Future of the Left

Richard Barlow writes: Re. “What’s (also) wrong with the Left: Josh Bornstein on Helen Razer” (Friday). In their search for the great coherent Left message both Bornstein and Razer seem oblivious to the world around them. They want perfect theory and praxis from people working in a system that fights tooth and nail against progressive change. There are failed attempts as we try for a “Good Society”, the Fair Work Act is a “could do better”, but DisabilityCare is the very definition of a good and progressive society. Obamacare is another real-world example of positive change — some 50 million Americans will get healthcare, a considerable achievement. Getting out of our Anglo comfort zone, South Korea is a bone fide developed country, now with added Gangnam style. The problem on the Left that I see is there are so many people who do not actually believe in progressive politics — how else do we explain Labor supporting privatisation, imprisoning child refugees and impoverishing single mothers? Whatever it takes, I guess.

Joe Boswell writes: The articles by Helen Razer and Josh Bornstein discuss the failure and collapse of left-wing intellectual and political leadership in the last 30 years or more. Bornstein refers to the emergence of “a market society” that has “consigned morality, community and civic responsibility to the margins” and “that we still want to live in a civilised society where the economic bottom line should not transcend basic human decency.” He rightly points to the lack of anything like a credible alternative from the Left.

Asserting that markets work in opposition to morality ignores the core of neo-liberalism. It is much more than an economic idea. To oppose this revolutionary shift effectively it is probably necessary to grasp that in its own terms it is entirely moral and highly political. Neo-liberals are as convinced of their moral purity as the Taliban. The typical selfishness and insatiable greed of the aggressively wealthy, far from being a fault, is necessary so that they are free to make moral choices.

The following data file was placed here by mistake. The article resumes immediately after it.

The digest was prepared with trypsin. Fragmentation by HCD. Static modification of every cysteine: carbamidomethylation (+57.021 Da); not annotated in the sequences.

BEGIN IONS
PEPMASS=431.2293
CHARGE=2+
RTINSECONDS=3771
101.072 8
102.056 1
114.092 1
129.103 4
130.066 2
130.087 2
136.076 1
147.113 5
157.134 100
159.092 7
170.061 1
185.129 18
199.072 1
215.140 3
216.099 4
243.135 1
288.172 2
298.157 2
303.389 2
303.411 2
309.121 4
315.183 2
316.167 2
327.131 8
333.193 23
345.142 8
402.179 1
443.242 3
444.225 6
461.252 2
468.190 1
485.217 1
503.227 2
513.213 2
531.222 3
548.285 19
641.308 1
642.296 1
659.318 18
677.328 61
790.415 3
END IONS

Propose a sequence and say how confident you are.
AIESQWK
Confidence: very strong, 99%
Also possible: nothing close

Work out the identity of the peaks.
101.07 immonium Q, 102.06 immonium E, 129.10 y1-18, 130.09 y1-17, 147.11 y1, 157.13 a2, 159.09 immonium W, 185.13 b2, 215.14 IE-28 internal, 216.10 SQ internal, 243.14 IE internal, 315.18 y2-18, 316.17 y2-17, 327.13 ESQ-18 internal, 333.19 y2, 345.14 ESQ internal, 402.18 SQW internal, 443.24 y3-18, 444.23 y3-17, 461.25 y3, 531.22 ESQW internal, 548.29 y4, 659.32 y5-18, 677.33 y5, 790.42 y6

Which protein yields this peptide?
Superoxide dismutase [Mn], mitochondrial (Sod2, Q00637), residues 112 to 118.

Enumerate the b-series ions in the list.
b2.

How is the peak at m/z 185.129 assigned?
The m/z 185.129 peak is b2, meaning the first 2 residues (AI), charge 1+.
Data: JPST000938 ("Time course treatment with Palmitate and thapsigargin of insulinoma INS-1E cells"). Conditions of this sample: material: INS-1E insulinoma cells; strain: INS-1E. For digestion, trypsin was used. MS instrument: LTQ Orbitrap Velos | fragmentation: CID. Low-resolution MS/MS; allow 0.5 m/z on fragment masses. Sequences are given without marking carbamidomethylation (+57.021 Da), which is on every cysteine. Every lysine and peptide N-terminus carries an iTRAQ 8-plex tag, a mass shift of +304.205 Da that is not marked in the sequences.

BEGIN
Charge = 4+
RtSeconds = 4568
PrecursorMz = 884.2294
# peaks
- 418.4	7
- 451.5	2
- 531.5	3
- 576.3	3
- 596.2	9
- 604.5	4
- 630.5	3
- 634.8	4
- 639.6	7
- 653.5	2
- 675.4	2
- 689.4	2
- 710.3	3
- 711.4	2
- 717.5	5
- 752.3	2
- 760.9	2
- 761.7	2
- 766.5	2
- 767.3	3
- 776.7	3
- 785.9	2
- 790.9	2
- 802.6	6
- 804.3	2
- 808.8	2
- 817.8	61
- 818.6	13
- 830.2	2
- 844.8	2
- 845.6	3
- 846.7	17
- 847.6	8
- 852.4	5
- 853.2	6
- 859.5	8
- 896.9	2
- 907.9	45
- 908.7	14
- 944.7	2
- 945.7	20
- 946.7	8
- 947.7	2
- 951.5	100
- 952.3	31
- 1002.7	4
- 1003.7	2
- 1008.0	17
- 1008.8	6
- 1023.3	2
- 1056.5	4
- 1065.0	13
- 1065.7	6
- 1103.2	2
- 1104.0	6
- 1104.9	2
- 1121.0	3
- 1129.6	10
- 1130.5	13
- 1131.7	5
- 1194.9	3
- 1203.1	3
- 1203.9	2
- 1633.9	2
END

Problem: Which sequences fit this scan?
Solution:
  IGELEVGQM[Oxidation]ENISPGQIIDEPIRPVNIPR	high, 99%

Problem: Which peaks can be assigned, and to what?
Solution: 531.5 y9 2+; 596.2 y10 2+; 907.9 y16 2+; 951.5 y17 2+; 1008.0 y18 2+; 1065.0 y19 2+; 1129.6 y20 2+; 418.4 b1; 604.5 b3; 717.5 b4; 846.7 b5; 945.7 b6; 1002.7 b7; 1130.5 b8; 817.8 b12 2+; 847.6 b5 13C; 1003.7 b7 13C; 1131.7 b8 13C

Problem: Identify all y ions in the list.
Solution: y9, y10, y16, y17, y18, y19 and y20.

The rest of society should serve these superior people and know its place. The neo-liberal views on morality and capitalism are radically incompatible with Keynesian economics or even conventional ideas of democracy. It is through markets that serve the wealthiest that morality is preserved. It is socialism, defined so broadly it captures everything that does not serve the market and the interests of the extremely wealthy, that is immoral and must be rooted out. These neo-liberal ideas now dominate every part of Anglophone society. Even those political parties once considered left-wing now follow a neo-liberal path, even if they occasionally infuriate the true believers by trying to take off some of the rough edges.

This quite long article explains the origin and development of neo-liberal ideas and some of their implications in much more depth.

Good as gold

David Menere writes: Re. “Abbott’s golden promises” (Friday).  Venise Alstergren needs to brush up on some jewellery definitions. Rolled gold isn’t “gold beaten, or melted, so fine it is useless”. Otherwise known as “gold filled”, producing rolled gold involves bonding a layer of gold, via heat and pressure, to a base metal such as brass, or occasionally to sterling silver. The US Federal Trade Commission lays down strict requirements for the amount of gold that items claiming to be rolled gold must contain. It’s not solid gold, but it’s the next best thing, and is actually preferable when you need more structural strength than (relatively soft) solid gold can provide, e.g. watch casings.

Because rolled gold is much thicker than regular electroplated gold, it will last much longer. The gold on a cheap, gold-plated watch might wear off in a year or two, but the gold coating on a rolled gold watch might last the life of the watch. Presumably, this durability was the implication that  Paul Keating and others drew on when they used the term.

Peter Fray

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